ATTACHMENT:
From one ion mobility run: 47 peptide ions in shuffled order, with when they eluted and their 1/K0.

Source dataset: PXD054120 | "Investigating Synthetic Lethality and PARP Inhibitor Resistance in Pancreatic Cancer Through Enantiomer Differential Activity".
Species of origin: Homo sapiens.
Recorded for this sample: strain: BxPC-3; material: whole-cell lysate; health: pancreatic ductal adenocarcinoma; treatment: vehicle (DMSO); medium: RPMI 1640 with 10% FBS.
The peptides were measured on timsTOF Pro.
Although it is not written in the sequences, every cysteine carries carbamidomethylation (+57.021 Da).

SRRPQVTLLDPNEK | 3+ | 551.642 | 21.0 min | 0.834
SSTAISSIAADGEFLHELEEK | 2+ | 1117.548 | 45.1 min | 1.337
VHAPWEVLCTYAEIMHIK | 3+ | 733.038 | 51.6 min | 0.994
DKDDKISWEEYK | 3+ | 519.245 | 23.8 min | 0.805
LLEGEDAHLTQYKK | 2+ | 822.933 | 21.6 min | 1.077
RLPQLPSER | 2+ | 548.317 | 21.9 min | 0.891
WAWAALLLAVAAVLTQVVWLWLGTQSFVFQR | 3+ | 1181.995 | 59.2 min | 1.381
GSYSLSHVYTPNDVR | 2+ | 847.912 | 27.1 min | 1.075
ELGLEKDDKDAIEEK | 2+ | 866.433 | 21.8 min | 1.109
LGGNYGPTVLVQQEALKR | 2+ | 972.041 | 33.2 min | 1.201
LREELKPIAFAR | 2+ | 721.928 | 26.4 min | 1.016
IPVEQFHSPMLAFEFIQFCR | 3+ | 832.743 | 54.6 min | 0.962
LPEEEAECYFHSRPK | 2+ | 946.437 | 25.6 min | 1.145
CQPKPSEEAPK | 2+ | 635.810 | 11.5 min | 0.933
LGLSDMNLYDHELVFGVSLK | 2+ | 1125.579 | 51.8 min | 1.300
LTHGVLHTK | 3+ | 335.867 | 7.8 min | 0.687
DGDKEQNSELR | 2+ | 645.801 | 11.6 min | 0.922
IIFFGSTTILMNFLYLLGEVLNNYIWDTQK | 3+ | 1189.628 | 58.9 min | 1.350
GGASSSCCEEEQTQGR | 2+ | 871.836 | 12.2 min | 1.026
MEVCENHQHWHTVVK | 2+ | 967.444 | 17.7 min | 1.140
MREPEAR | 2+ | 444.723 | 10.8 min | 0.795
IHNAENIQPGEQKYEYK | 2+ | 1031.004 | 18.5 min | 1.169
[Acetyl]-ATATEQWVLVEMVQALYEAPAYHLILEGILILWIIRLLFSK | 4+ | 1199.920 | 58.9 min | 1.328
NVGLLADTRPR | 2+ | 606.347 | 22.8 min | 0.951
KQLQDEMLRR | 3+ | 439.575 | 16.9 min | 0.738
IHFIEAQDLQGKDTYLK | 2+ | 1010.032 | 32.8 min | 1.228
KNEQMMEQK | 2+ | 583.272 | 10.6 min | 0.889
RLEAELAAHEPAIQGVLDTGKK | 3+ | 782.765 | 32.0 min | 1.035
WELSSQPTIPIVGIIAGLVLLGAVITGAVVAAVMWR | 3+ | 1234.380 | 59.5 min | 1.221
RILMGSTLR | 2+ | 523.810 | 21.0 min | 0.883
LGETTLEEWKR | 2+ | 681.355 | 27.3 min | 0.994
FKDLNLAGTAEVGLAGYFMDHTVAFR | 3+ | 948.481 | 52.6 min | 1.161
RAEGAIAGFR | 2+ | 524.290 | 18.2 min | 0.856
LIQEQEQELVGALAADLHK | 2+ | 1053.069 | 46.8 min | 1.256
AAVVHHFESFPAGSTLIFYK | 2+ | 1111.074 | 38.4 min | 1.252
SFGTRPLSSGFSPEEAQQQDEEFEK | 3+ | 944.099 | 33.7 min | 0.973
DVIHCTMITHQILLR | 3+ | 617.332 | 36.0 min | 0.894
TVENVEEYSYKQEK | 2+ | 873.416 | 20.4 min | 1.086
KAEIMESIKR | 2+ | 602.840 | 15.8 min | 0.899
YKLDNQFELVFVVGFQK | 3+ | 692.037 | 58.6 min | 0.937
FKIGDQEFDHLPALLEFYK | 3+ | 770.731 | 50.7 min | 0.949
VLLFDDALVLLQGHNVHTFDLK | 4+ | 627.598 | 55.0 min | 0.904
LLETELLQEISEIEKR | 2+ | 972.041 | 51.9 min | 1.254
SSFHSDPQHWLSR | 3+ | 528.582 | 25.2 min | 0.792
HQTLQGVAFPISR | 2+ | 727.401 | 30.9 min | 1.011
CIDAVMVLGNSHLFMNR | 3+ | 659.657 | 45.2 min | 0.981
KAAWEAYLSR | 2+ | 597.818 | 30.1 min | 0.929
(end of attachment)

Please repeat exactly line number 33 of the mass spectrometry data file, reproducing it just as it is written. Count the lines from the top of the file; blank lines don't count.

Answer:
KNEQMMEQK | 2+ | 583.272 | 10.6 min | 0.889